Peter demonstrates water sampling to environmental science students.
Darcy Peter demonstrates water sampling to environmental science students at the Polaris Project’s field site near Bethel, Alaska. Credit: Darcy L. Peter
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A Gwich’in scientist from Beaver, Alaska, Darcy L. Peter spent her childhood on the land around her Alaska Native village hunting, fishing, and trapping. Now she studies the Arctic tundra with the Woodwell Climate Research Center, where she investigates climate change while building bridges between Indigenous communities and research scientists.

Peter majored in environmental biology at Fort Lewis College in Durango, Colo. After graduating, she returned to Alaska for a 1-month Arctic research program with the Polaris Project.

That summer shaped Peter’s career in two pivotal ways: One, she fell in love with field research, and two, she found a workplace that valued her ideas. She pointed out an opportunity for Polaris to connect with the local people near their field site, so the project leaders invited her back the next two summers. It was “really cool as an Indigenous young career person to have my voice be valued and heard.”

For the next 2 years, Peter took jobs at several Alaskan Native nonprofits working with Alaska Native communities on issues such as permafrost erosion and contamination cleanup. She began volunteering on half a dozen boards that control the state’s fishing and river regulations to increase Indigenous participation.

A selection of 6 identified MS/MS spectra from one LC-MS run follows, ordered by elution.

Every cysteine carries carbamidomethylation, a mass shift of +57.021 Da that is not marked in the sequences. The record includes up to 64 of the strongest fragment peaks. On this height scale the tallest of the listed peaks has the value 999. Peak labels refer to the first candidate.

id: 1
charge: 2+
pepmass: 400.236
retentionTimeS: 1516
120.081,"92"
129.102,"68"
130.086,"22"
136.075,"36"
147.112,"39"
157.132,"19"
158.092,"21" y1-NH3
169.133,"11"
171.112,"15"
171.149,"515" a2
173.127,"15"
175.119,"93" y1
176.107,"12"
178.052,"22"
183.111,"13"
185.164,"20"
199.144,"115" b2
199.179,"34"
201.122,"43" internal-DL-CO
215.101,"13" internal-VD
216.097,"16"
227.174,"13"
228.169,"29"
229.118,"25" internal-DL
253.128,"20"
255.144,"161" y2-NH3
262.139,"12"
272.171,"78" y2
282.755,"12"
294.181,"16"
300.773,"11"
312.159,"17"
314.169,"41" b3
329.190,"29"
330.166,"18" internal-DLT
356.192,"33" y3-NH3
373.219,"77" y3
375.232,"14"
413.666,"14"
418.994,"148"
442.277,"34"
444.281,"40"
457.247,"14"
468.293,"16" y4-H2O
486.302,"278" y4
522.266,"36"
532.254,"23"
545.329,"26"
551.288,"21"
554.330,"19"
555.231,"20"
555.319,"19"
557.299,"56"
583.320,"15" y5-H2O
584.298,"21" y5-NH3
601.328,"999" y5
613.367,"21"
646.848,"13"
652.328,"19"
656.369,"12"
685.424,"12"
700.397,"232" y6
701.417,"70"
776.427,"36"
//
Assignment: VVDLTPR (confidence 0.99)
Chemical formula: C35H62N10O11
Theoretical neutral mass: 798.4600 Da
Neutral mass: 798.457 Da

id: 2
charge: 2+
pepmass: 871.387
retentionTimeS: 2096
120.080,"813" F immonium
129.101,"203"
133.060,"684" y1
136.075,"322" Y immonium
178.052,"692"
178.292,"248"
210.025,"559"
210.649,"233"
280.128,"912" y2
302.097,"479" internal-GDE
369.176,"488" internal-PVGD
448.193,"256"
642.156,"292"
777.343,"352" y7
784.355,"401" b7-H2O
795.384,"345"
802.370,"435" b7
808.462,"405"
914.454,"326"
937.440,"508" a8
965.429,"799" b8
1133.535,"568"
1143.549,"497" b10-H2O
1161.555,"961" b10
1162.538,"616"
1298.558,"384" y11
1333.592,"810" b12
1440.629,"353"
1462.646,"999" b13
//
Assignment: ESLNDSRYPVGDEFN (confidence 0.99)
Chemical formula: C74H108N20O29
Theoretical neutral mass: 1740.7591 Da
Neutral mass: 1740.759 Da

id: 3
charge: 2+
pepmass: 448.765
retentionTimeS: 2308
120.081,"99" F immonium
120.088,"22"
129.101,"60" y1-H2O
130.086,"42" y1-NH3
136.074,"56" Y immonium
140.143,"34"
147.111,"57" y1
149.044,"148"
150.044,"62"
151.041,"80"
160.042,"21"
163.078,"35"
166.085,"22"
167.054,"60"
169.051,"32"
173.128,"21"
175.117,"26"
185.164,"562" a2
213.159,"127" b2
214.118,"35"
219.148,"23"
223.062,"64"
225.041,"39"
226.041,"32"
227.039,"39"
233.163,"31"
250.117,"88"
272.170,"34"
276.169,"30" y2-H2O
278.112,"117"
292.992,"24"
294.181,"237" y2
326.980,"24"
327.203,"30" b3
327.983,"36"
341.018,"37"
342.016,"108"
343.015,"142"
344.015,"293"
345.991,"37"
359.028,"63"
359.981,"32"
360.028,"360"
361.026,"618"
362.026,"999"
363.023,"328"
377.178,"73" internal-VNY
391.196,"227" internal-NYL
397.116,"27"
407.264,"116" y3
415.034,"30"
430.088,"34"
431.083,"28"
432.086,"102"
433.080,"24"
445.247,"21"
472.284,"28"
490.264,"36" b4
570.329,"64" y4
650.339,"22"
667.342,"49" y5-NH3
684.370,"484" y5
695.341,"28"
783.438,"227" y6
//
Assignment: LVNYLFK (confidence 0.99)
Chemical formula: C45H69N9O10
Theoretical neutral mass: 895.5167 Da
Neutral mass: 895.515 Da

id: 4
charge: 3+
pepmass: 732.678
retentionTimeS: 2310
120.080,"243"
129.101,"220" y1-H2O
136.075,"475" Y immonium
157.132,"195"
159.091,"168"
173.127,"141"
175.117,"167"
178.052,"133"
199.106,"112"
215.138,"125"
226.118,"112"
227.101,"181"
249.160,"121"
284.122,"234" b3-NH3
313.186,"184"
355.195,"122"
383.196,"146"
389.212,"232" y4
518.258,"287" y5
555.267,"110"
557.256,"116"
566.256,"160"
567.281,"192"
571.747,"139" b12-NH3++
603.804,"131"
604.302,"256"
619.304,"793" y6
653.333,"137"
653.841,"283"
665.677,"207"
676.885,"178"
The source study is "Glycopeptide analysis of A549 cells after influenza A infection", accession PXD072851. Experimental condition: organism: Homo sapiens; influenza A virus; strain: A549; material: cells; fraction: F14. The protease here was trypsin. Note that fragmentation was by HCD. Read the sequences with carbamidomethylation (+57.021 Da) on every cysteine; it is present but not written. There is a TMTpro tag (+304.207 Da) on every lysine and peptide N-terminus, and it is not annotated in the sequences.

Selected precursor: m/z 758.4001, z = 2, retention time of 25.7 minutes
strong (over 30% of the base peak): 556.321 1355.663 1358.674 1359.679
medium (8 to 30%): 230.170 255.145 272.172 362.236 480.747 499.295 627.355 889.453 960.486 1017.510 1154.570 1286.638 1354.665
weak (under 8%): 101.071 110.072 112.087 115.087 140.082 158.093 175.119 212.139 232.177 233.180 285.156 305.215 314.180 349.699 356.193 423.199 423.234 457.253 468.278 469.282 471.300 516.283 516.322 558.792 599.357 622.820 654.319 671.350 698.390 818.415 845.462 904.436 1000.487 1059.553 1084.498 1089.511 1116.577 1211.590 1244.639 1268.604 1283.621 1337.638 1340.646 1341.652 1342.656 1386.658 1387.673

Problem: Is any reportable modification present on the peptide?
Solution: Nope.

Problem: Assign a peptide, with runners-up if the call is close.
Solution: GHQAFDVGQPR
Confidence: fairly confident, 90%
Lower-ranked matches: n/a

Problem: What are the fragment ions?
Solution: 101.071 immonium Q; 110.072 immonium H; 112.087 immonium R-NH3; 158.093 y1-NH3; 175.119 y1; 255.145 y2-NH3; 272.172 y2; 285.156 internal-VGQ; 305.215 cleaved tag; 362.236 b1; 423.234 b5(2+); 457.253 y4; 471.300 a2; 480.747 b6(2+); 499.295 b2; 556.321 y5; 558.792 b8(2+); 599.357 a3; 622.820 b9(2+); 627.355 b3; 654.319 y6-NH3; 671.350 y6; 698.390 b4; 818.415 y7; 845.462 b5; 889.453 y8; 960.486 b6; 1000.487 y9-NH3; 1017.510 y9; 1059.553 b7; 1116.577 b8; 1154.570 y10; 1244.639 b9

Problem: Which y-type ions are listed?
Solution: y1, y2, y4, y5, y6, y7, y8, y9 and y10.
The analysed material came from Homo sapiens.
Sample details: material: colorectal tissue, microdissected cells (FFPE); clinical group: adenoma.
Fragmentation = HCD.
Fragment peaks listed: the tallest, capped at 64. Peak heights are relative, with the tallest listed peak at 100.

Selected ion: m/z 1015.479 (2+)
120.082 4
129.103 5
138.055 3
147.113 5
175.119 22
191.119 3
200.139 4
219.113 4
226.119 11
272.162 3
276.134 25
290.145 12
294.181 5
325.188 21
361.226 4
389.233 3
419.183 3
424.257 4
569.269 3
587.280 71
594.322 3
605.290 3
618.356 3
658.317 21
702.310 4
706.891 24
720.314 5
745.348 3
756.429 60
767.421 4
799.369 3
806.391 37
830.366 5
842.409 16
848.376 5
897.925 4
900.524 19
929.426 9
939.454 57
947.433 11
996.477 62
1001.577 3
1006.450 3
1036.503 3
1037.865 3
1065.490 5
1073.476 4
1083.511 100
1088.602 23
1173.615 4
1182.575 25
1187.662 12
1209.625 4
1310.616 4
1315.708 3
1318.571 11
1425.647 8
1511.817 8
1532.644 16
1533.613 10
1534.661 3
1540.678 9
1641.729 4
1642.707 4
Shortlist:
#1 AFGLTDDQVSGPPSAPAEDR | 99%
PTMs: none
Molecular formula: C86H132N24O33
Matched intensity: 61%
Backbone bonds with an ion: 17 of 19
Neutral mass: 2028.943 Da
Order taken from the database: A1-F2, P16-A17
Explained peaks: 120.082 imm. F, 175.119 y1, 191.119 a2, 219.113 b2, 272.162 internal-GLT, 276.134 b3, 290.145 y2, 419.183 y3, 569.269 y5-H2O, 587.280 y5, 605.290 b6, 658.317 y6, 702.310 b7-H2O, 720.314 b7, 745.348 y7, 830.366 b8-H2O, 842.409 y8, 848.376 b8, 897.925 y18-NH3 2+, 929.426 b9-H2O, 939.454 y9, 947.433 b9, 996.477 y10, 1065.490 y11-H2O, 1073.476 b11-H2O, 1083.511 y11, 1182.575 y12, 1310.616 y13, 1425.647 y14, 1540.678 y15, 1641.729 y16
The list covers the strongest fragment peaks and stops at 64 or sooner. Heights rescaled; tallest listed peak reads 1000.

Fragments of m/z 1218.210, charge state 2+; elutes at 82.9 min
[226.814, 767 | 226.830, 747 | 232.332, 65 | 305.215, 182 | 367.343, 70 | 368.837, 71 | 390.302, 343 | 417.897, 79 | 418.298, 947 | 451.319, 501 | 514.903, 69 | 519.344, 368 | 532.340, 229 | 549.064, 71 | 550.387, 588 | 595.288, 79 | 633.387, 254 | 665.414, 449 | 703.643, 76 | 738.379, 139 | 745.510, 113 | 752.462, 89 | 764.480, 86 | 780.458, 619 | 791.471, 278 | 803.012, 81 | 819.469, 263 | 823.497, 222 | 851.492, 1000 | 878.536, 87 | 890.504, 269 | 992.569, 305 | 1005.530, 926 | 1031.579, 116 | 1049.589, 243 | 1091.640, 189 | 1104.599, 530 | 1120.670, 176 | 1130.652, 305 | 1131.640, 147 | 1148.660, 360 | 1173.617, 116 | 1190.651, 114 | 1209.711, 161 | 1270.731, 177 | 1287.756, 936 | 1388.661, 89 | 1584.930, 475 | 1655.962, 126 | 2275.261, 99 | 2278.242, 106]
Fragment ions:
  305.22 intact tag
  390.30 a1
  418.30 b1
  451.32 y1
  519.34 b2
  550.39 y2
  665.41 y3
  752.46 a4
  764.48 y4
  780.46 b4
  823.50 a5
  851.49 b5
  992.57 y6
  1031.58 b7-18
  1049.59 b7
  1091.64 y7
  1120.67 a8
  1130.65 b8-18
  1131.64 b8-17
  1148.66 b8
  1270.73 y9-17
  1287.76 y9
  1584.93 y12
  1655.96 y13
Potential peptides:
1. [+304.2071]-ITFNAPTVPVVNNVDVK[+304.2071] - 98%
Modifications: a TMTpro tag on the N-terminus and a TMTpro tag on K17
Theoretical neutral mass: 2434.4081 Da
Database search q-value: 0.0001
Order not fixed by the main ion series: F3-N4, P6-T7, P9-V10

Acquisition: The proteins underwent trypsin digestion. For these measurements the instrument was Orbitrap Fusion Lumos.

Peter started graduate studies in wildlife biology at the University of Alaska Fairbanks 2 years after graduating college but quickly felt stifled. She had to pass up job offers, like an executive director position at an Alaska Native organization, and was already familiar with the communities she was now reading about in papers. She left after 3 months and soon landed her “dream job” back where she’d started her career: the Polaris Project at Woodwell Climate.

Two scientists measure soil in the Arctic
Darcy L. Peter, left, crouches on the tundra to study the effects of Arctic climate change in southwestern Alaska. Peter credits her boss at the Polaris Project, Sue Natali, right, for being a steadfast ally to her. “She has the same values as me in terms of family, diversity, inclusion, communication, [and] ethical research.” Credit: Chris Linder

“I am trained to be a scientist, but the cutting-edge science that is being done is not what I’m most proud of. It’s definitely the relationship building, making sure that the science is communicated, making sure the science is ethical, making sure that we’re incorporating Traditional Knowledge into our science…that is the most rewarding work.”

White-dominated spaces, including academia and workplaces, can be taxing on the mental health of scientists of color, particularly women of color, Peter said. But at Polaris, Peter is encouraged to think creatively, and when she presents an idea, her supervisor often tells her to “run with it.” Case in point: Peter wrote a guide for equitable research in the Arctic. “That’s something I’m pretty proud of because it’s gotten a lot of traction in the science world,” she said.

Peter encourages people to follow her on Twitter (@darcypeter1) and familiarize themselves with the Woodwell Climate Research Center’s guiding principles for working in local northern communities.

This profile is part of a special series in our September 2021 issue on science careers.

—Jenessa Duncombe (@jrdscience), Staff Writer


Duncombe, J. (2021), Darcy L. Peter: Harnessing Alaska’s native knowledge, Eos, 102, Published on 24 August 2021.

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